Steve Davis has supported calls for Stephen Hendry to be knighted after the seven-time world champion called time on his glittering career.
At the age of 43, Hendry is giving up snooker in favour of a lucrative contract to promote pool in China, reaching the verdict he could not juggle business commitments with a sporting career and a family life.
World Snooker chairman Barry Hearn admitted the growing number of tournaments on tour had forced Hendry to quit, saying: “In many ways I suppose I've retired Stephen Hendry, which I don't feel proud of. But this sport is much more important than an individual.”
Hearn added: “Steve Davis should have had a knighthood 10 years ago, and I think Stephen Hendry for his contribution to the game is right up there as well.
“In my opinion those two feature far above many previous recipients.”
Davis, a six-time winner of the World Championship in the 1980s, said that Hendry, awarded an MBE in 1994, was worthy of higher recognition.
Davis said: “When you look at how the British product that is snooker has been entertaining millions abroad, let alone this country, you can make an argument for the fact he could be more decorated than he is.
“There's other people in the world of sport who have won less and got more.
“If you were going to judge it on his role as an ambassador and as a winner, he should certainly be up there on a cloud somewhere. Demi-god status.”
Willie Thorne, who in 1986 became the first player to face Hendry at the Crucible and beat the then 17-year-old, was eager to back the Scot to become snooker's first knight.
“Sir Stephen Hendry, that would be nice. I couldn't call him Sir, though,” Thorne said.
Hendry was yesterday feted in the Crucible arena before the afternoon session between Neil Robertson and Ronnie O'Sullivan.
His fellow former world champions Steve Davis, John Parrott, Ken Doherty, Dennis Taylor and Terry Griffiths formed a guard of honour and Hendry received a standing ovation with loud applause as he entered the arena.
The fairways of Gleneagles beckon on a more regular basis for Hendry, and Hearn predicts he will not be the first veteran to quit due to the demands on modern players.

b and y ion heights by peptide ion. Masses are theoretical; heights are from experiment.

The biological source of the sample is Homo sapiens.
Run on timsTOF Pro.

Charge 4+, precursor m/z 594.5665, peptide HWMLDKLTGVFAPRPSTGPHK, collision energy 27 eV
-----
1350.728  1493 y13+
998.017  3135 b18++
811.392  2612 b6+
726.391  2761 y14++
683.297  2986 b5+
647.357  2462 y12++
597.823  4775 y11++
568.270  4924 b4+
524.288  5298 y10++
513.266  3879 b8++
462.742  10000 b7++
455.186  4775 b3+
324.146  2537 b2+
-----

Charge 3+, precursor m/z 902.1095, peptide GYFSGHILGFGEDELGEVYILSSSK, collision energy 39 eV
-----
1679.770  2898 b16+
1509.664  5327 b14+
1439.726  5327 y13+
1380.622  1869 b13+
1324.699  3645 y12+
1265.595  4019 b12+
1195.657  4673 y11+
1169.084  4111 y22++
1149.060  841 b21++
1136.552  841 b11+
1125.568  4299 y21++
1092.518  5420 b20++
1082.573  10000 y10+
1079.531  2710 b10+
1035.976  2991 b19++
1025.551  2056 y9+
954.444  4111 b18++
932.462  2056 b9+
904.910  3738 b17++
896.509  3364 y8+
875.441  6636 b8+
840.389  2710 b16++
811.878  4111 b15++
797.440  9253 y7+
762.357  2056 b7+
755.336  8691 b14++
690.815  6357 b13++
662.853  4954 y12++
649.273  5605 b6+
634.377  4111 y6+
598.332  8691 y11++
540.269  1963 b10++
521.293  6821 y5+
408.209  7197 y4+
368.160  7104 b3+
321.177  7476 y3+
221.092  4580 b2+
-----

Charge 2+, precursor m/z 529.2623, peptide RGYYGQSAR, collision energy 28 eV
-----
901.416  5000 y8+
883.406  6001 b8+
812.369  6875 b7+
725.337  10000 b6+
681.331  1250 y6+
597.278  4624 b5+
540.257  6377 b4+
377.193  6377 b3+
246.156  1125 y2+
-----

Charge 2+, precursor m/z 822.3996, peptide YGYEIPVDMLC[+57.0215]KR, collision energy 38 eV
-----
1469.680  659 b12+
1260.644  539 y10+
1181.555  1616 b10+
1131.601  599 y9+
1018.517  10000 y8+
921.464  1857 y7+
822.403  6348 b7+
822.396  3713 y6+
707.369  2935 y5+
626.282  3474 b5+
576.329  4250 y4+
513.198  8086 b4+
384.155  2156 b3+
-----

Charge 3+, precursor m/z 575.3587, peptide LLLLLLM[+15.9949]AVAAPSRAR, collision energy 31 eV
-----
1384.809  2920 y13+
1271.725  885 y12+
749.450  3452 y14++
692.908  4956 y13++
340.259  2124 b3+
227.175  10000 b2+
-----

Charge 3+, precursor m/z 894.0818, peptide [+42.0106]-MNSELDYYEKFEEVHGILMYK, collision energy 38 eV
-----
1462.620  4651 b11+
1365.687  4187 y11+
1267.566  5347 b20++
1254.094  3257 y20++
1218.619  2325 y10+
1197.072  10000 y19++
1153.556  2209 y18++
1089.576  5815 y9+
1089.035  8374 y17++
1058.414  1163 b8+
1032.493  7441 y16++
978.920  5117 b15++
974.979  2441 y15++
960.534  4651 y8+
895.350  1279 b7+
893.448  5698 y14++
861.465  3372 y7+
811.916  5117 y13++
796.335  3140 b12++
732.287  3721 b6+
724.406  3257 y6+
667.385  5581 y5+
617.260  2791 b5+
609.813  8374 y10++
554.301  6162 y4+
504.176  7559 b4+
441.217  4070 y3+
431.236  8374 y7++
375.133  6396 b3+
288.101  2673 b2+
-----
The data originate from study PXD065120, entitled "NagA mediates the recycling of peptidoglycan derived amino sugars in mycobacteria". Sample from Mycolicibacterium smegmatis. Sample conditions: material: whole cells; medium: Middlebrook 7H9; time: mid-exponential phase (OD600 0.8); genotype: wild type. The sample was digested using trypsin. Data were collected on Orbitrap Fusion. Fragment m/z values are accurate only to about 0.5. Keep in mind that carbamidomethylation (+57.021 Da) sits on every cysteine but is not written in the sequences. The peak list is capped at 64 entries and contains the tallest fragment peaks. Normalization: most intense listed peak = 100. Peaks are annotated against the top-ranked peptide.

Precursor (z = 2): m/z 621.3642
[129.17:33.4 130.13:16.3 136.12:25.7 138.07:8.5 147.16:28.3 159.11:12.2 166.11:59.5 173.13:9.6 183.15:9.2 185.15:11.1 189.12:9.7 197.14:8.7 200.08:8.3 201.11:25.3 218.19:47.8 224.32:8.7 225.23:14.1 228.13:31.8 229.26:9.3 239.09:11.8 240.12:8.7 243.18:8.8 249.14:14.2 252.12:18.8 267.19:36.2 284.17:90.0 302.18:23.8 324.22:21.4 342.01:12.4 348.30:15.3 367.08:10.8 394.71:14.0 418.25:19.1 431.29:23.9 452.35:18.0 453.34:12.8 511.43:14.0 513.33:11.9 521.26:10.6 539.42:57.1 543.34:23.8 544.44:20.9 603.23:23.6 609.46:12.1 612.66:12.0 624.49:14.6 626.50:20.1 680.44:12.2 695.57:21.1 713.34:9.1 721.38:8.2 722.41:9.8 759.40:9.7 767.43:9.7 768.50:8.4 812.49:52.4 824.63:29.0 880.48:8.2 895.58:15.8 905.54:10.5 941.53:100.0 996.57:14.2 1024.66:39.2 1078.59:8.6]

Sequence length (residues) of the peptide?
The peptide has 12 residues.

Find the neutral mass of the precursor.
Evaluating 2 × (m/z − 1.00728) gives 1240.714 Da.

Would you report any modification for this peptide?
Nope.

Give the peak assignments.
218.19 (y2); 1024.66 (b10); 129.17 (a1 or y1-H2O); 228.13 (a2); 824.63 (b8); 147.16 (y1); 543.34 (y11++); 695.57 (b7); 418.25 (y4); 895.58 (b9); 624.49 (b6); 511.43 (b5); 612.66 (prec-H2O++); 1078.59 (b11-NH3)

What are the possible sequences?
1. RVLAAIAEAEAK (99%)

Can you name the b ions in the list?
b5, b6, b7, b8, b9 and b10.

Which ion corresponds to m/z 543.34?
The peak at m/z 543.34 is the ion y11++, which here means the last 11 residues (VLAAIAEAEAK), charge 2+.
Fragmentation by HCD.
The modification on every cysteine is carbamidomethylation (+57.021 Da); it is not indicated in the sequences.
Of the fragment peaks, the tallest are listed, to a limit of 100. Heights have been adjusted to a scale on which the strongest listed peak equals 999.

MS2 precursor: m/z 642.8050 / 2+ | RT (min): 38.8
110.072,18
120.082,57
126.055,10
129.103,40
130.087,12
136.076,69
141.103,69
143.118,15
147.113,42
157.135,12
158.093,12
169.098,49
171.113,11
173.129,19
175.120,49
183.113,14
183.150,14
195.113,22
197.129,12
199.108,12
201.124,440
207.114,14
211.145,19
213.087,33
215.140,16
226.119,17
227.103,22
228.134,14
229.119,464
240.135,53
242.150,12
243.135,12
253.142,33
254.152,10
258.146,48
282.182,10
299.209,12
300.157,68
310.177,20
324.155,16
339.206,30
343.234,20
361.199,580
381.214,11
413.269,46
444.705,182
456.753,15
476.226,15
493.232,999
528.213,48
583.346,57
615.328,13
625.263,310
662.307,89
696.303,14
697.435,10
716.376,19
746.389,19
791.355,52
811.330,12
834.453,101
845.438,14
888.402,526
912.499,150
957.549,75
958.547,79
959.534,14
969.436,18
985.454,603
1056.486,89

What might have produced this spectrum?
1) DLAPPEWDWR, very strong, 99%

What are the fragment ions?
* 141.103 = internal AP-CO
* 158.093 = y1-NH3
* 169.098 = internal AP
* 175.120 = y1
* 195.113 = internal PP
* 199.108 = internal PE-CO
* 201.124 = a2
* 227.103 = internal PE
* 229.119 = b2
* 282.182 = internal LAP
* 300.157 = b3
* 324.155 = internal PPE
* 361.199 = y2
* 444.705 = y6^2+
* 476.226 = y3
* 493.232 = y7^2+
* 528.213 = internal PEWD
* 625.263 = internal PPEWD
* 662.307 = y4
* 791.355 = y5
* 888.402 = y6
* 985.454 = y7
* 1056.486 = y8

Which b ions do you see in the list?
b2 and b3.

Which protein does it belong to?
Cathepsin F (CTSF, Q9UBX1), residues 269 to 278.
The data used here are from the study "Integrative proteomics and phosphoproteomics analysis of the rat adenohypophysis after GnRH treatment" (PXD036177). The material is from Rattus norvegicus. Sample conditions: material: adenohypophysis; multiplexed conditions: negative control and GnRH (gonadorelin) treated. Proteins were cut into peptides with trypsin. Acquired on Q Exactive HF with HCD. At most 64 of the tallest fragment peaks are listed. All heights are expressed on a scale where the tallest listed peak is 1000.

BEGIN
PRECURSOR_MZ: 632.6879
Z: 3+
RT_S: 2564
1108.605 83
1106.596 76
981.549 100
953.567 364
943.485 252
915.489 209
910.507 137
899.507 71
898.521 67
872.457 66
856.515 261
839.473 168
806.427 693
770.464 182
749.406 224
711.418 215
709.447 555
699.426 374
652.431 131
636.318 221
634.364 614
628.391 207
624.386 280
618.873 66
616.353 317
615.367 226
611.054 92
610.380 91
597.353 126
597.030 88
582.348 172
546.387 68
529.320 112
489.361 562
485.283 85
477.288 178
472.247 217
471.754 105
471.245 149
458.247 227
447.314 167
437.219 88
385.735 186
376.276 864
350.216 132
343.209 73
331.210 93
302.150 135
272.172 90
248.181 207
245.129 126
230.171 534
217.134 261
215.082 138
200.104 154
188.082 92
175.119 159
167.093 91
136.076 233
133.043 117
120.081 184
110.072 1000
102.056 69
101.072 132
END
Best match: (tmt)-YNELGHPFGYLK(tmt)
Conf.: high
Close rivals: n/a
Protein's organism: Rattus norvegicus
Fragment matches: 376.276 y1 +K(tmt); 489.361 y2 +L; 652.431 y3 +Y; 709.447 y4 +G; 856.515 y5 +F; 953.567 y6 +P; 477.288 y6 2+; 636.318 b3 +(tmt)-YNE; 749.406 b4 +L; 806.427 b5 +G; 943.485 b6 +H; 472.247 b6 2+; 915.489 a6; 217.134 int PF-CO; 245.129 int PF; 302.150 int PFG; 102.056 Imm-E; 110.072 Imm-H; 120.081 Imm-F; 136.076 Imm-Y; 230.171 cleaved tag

Hearn said: “The world of snooker has changed, it's unrecognisable from two years ago. We set out to do exactly that, and Stephen and some of the other top players will be casualties.
“You don't run a sport for the benefit of any great — and he was the greatest player in the world.
“As a friend of Stephen Hendry's over the last 20 years I'm astonished by the news of his retirement.
“I hope very much that he has really thought this through.”
Hendry had made an inner circle aware of his plans to retire, which he settled on three months ago.
But Davis said: “In a way I feel that it's quite a sad day for me.
“Jimmy White would probably feel that even though he's not at the cutting edge any more, that he's enjoyed the challenge of trying to stay within the game, and I've enjoyed the same challenge, but obviously Stephen didn't.
“You could still have business interests and still play, but he's chosen not to.”
Davis lauded Hendry, who was world number one from 1990 to 1998 but has slipped to 23rd in the rankings, as the ultimate “winning machine”.
“I think he pushed the barriers further when it came to break-building,” said Davis.
“He certainly also changed the game into a much more aggressive and attacking game and was the first player to really prove that that game could work.
“Beforehand it had been considered that you were a bit of a lemming if you played too many attacking shots.
“He was the best winning machine we ever had. He had plenty of guts on the table as well.
“He'll have to sharpen up his pool now.”
Thorne saw the blossoming brilliance of Hendry in the teenage player he edged past 10-8.
Twenty-six years on from that debut appearance, Thorne said: “He's been an absolute legend, undoubtedly the greatest player the world has ever seen.”